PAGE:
Our outward imperfections are a reminder of God's priorities. He is concerned with character, not the deception of outward beauty (I Peter 3:4)... If we are dissatisfied with our appearance, God is trying to teach us to find our security in Him. He knows that if we were attractive we might find our satisfaction in the fleeting pleasure of popularity rather than the solid rock of inward godliness.
     We must think realistically.  Some resent God because of their lack of intelligence or ability. They spend their lives wishing they were like someone else. Their conversation is filled with self-pity and self-derogatory comments. Perhaps they believe that such an attitude displays humility... It does not. It is sin. And there will be no victory over such an ungrateful attitude until it is confessed and forsaken... If we are gifted we cannot take credit for it; if we lack abilities, that is no reason for complaining (I Cor. 4:7)...  Some overestimate the importance of their abilities, and others underestimate their gifts.
     The solution? Take Paul's advice: "I say to every man among you not to think more highly of himself than he ought to think, but to have a sound (sober) estimation, as God has allotted to each a measure of faith' (Rom. 12:3). We must evaluate our abilities realistically, accept our limitations, and thank God for whatever He has given us...
     Self-acceptance is basically a spiritual issue. What it boils down to is this: are we able to thank the Creator for the way He made us? If not, are we casting doubt on His wisdom? If we thank Him we display our belief that He knows what is best for us. And that will help us accept ourselves -- limitations, failures and all. But even more than this, we must come to appreciate our value from God's perspective. Understanding His acceptance of us (in Christ) gives us the key to understanding ourselves... Christ died so that we would have a basis of acceptance before God that has NOTHING to do with our fluctuating experiences. Our acceptance depends on the sacrifice of Christ on the cross... Christians do differ: some are carnal, others are godly, and the majority are in between. But there is no difference so far as acceptance is concerned...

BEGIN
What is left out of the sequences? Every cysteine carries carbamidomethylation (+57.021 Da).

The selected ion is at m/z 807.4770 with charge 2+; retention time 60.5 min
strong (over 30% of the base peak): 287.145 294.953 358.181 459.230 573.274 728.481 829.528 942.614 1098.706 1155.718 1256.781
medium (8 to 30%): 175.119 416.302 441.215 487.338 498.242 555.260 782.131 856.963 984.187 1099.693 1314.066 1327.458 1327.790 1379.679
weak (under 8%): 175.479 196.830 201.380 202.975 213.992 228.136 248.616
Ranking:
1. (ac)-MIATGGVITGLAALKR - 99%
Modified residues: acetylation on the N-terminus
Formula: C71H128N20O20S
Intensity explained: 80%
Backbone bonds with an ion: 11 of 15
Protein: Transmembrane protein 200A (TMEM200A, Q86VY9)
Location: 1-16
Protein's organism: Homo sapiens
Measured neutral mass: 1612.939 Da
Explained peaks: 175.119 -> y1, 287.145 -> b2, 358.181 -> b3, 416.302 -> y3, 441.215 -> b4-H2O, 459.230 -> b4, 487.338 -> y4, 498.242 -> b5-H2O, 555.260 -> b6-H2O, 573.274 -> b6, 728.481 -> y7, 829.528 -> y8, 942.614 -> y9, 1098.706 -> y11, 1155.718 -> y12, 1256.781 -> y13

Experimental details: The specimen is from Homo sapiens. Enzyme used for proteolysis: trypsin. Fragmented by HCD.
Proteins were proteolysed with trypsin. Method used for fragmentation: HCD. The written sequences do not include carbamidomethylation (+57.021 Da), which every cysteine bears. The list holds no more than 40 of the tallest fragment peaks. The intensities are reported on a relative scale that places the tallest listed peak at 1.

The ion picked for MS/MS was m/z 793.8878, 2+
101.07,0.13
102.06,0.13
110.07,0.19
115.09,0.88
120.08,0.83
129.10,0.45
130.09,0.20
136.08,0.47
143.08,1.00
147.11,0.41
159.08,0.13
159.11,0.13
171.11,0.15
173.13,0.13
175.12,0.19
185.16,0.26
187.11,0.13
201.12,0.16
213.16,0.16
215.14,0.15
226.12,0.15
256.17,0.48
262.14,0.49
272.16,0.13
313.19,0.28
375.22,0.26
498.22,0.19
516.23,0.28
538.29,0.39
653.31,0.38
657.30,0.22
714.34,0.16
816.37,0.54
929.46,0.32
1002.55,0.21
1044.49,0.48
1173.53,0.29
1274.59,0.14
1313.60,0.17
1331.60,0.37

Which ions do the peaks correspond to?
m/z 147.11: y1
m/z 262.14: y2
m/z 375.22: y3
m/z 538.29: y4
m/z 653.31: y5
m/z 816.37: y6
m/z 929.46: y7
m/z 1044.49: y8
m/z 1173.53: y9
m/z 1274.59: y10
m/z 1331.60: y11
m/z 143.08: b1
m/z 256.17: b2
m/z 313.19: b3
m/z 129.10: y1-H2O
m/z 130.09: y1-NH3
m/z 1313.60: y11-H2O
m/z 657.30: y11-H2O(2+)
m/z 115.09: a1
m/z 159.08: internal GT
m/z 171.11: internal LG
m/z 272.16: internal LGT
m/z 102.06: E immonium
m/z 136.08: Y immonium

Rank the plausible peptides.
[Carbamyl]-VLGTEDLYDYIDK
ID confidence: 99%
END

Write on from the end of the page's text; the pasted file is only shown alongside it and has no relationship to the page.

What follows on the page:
Believers are not merely forgiven; they are not merely sinners minus their sins, they are accepted before God as Christ is accepted (Eph. 1:6)! Our acceptance before God is based squarely on Christ's acceptance before the Father -- and He is totally acceptable in every way.
     There can be no such thing as degrees of acceptance with God. He accepts perfection only, and for this reason, Christ alone is acceptable to the Father.  But the good news of the Gospel is that when we receive Christ as Savior, we are accepted "in Him."  Our acceptance before God is as certain as Christ's acceptance... if He has completely forgiven and accepted us, why can we not believe His verdict in the matter and accept ourselves as God accepts us?... If your faith is in Christ, God HAS accepted you just as you are, and to reject yourself is to reject God's grace."
     May God's truth, through the Gospel, free you from the conclusions you may have drawn about yourself by living in a fallen world, with faulty measures of value and success, and thus false solutions to a very important issue. And may the knowledge of God's full acceptance in Christ free your heart, mind and soul from being a slave to the world's unfortunate standards of what gives a person worth or makes them "acceptable."

In His Service, Pastor Jeff